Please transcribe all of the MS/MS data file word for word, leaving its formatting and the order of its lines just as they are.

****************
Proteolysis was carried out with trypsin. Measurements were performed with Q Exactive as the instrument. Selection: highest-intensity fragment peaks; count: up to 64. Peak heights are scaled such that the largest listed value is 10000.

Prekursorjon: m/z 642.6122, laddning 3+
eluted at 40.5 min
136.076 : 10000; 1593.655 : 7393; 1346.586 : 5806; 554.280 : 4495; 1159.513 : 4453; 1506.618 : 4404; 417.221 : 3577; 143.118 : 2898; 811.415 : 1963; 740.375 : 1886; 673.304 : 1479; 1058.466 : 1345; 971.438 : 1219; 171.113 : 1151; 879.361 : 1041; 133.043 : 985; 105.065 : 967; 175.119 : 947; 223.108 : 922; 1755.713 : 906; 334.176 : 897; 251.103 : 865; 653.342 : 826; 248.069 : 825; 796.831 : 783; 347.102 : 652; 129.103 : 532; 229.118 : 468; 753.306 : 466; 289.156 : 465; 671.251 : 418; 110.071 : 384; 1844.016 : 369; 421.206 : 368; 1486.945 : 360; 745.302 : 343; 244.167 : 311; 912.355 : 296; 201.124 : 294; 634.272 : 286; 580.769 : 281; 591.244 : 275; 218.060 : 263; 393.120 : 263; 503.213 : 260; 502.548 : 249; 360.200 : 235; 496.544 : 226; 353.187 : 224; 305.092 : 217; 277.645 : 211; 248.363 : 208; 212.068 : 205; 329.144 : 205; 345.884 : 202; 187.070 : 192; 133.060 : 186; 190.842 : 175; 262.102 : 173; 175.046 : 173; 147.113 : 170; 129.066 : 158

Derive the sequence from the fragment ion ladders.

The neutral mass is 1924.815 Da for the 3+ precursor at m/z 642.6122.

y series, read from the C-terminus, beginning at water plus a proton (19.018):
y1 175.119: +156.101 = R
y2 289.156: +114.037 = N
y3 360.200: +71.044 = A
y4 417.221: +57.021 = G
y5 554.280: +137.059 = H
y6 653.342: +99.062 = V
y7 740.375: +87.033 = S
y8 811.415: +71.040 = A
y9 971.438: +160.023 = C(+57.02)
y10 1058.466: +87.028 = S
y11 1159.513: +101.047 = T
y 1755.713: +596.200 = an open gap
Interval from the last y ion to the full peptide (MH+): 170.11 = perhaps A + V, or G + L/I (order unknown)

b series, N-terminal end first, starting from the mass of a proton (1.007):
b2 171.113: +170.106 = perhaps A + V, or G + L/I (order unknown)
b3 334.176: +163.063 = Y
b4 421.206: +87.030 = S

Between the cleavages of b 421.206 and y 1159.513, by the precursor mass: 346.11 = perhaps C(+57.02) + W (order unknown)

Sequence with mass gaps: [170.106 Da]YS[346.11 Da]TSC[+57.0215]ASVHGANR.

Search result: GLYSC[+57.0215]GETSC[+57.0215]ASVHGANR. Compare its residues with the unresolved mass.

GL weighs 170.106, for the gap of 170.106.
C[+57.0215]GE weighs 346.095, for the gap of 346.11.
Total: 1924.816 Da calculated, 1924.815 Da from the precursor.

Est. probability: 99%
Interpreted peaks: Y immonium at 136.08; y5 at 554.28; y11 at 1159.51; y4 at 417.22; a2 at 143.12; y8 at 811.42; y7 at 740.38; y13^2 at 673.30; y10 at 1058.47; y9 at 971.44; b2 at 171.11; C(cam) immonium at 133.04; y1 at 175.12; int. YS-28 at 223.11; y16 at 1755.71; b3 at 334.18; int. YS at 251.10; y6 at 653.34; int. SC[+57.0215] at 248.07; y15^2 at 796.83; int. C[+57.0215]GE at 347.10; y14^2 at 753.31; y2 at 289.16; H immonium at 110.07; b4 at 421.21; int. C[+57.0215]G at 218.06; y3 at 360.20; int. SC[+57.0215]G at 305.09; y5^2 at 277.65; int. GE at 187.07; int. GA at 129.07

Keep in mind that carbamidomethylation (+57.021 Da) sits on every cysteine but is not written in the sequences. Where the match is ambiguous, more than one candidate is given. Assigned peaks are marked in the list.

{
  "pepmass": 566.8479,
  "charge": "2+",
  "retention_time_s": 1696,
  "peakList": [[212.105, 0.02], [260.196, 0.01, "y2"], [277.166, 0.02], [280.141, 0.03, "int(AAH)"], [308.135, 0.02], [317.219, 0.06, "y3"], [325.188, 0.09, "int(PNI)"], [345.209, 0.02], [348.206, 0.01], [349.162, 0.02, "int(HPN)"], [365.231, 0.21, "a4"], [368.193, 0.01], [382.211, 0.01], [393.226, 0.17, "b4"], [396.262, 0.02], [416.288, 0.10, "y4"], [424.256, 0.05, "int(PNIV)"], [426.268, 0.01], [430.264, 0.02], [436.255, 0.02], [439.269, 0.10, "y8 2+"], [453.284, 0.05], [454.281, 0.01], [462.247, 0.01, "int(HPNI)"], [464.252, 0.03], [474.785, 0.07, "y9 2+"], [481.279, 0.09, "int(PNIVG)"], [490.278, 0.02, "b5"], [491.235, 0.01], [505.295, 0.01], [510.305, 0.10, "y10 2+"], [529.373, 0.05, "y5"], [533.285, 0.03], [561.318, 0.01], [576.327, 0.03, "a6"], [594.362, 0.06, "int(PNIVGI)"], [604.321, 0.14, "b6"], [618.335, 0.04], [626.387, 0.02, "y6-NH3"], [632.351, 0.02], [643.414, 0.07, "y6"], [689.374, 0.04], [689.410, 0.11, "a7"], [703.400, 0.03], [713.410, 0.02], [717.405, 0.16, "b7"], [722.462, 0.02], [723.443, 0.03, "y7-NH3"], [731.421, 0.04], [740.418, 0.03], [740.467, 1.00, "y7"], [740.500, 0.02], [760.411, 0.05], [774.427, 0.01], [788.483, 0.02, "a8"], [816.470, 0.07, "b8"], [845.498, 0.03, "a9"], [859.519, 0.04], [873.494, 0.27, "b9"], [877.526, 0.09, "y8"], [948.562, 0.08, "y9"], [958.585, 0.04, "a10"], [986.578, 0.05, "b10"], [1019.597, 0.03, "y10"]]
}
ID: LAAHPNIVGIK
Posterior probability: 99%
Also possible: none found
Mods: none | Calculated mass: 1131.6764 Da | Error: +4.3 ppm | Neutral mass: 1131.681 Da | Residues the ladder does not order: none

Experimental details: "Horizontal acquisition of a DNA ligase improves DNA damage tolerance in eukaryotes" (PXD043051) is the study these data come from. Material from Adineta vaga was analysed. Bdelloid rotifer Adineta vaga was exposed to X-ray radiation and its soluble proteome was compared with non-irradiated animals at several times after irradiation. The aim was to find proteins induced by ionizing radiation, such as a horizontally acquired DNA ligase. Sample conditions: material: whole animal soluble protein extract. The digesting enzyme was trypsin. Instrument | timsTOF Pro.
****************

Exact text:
Proteolysis was carried out with trypsin. Measurements were performed with Q Exactive as the instrument. Selection: highest-intensity fragment peaks; count: up to 64. Peak heights are scaled such that the largest listed value is 10000.

Prekursorjon: m/z 642.6122, laddning 3+
eluted at 40.5 min
136.076 : 10000; 1593.655 : 7393; 1346.586 : 5806; 554.280 : 4495; 1159.513 : 4453; 1506.618 : 4404; 417.221 : 3577; 143.118 : 2898; 811.415 : 1963; 740.375 : 1886; 673.304 : 1479; 1058.466 : 1345; 971.438 : 1219; 171.113 : 1151; 879.361 : 1041; 133.043 : 985; 105.065 : 967; 175.119 : 947; 223.108 : 922; 1755.713 : 906; 334.176 : 897; 251.103 : 865; 653.342 : 826; 248.069 : 825; 796.831 : 783; 347.102 : 652; 129.103 : 532; 229.118 : 468; 753.306 : 466; 289.156 : 465; 671.251 : 418; 110.071 : 384; 1844.016 : 369; 421.206 : 368; 1486.945 : 360; 745.302 : 343; 244.167 : 311; 912.355 : 296; 201.124 : 294; 634.272 : 286; 580.769 : 281; 591.244 : 275; 218.060 : 263; 393.120 : 263; 503.213 : 260; 502.548 : 249; 360.200 : 235; 496.544 : 226; 353.187 : 224; 305.092 : 217; 277.645 : 211; 248.363 : 208; 212.068 : 205; 329.144 : 205; 345.884 : 202; 187.070 : 192; 133.060 : 186; 190.842 : 175; 262.102 : 173; 175.046 : 173; 147.113 : 170; 129.066 : 158

Derive the sequence from the fragment ion ladders.

The neutral mass is 1924.815 Da for the 3+ precursor at m/z 642.6122.

y series, read from the C-terminus, beginning at water plus a proton (19.018):
y1 175.119: +156.101 = R
y2 289.156: +114.037 = N
y3 360.200: +71.044 = A
y4 417.221: +57.021 = G
y5 554.280: +137.059 = H
y6 653.342: +99.062 = V
y7 740.375: +87.033 = S
y8 811.415: +71.040 = A
y9 971.438: +160.023 = C(+57.02)
y10 1058.466: +87.028 = S
y11 1159.513: +101.047 = T
y 1755.713: +596.200 = an open gap
Interval from the last y ion to the full peptide (MH+): 170.11 = perhaps A + V, or G + L/I (order unknown)

b series, N-terminal end first, starting from the mass of a proton (1.007):
b2 171.113: +170.106 = perhaps A + V, or G + L/I (order unknown)
b3 334.176: +163.063 = Y
b4 421.206: +87.030 = S

Between the cleavages of b 421.206 and y 1159.513, by the precursor mass: 346.11 = perhaps C(+57.02) + W (order unknown)

Sequence with mass gaps: [170.106 Da]YS[346.11 Da]TSC[+57.0215]ASVHGANR.

Search result: GLYSC[+57.0215]GETSC[+57.0215]ASVHGANR. Compare its residues with the unresolved mass.

GL weighs 170.106, for the gap of 170.106.
C[+57.0215]GE weighs 346.095, for the gap of 346.11.
Total: 1924.816 Da calculated, 1924.815 Da from the precursor.

Est. probability: 99%
Interpreted peaks: Y immonium at 136.08; y5 at 554.28; y11 at 1159.51; y4 at 417.22; a2 at 143.12; y8 at 811.42; y7 at 740.38; y13^2 at 673.30; y10 at 1058.47; y9 at 971.44; b2 at 171.11; C(cam) immonium at 133.04; y1 at 175.12; int. YS-28 at 223.11; y16 at 1755.71; b3 at 334.18; int. YS at 251.10; y6 at 653.34; int. SC[+57.0215] at 248.07; y15^2 at 796.83; int. C[+57.0215]GE at 347.10; y14^2 at 753.31; y2 at 289.16; H immonium at 110.07; b4 at 421.21; int. C[+57.0215]G at 218.06; y3 at 360.20; int. SC[+57.0215]G at 305.09; y5^2 at 277.65; int. GE at 187.07; int. GA at 129.07

Keep in mind that carbamidomethylation (+57.021 Da) sits on every cysteine but is not written in the sequences. Where the match is ambiguous, more than one candidate is given. Assigned peaks are marked in the list.

{
  "pepmass": 566.8479,
  "charge": "2+",
  "retention_time_s": 1696,
  "peakList": [[212.105, 0.02], [260.196, 0.01, "y2"], [277.166, 0.02], [280.141, 0.03, "int(AAH)"], [308.135, 0.02], [317.219, 0.06, "y3"], [325.188, 0.09, "int(PNI)"], [345.209, 0.02], [348.206, 0.01], [349.162, 0.02, "int(HPN)"], [365.231, 0.21, "a4"], [368.193, 0.01], [382.211, 0.01], [393.226, 0.17, "b4"], [396.262, 0.02], [416.288, 0.10, "y4"], [424.256, 0.05, "int(PNIV)"], [426.268, 0.01], [430.264, 0.02], [436.255, 0.02], [439.269, 0.10, "y8 2+"], [453.284, 0.05], [454.281, 0.01], [462.247, 0.01, "int(HPNI)"], [464.252, 0.03], [474.785, 0.07, "y9 2+"], [481.279, 0.09, "int(PNIVG)"], [490.278, 0.02, "b5"], [491.235, 0.01], [505.295, 0.01], [510.305, 0.10, "y10 2+"], [529.373, 0.05, "y5"], [533.285, 0.03], [561.318, 0.01], [576.327, 0.03, "a6"], [594.362, 0.06, "int(PNIVGI)"], [604.321, 0.14, "b6"], [618.335, 0.04], [626.387, 0.02, "y6-NH3"], [632.351, 0.02], [643.414, 0.07, "y6"], [689.374, 0.04], [689.410, 0.11, "a7"], [703.400, 0.03], [713.410, 0.02], [717.405, 0.16, "b7"], [722.462, 0.02], [723.443, 0.03, "y7-NH3"], [731.421, 0.04], [740.418, 0.03], [740.467, 1.00, "y7"], [740.500, 0.02], [760.411, 0.05], [774.427, 0.01], [788.483, 0.02, "a8"], [816.470, 0.07, "b8"], [845.498, 0.03, "a9"], [859.519, 0.04], [873.494, 0.27, "b9"], [877.526, 0.09, "y8"], [948.562, 0.08, "y9"], [958.585, 0.04, "a10"], [986.578, 0.05, "b10"], [1019.597, 0.03, "y10"]]
}
ID: LAAHPNIVGIK
Posterior probability: 99%
Also possible: none found
Mods: none | Calculated mass: 1131.6764 Da | Error: +4.3 ppm | Neutral mass: 1131.681 Da | Residues the ladder does not order: none

Experimental details: "Horizontal acquisition of a DNA ligase improves DNA damage tolerance in eukaryotes" (PXD043051) is the study these data come from. Material from Adineta vaga was analysed. Bdelloid rotifer Adineta vaga was exposed to X-ray radiation and its soluble proteome was compared with non-irradiated animals at several times after irradiation. The aim was to find proteins induced by ionizing radiation, such as a horizontally acquired DNA ligase. Sample conditions: material: whole animal soluble protein extract. The digesting enzyme was trypsin. Instrument | timsTOF Pro.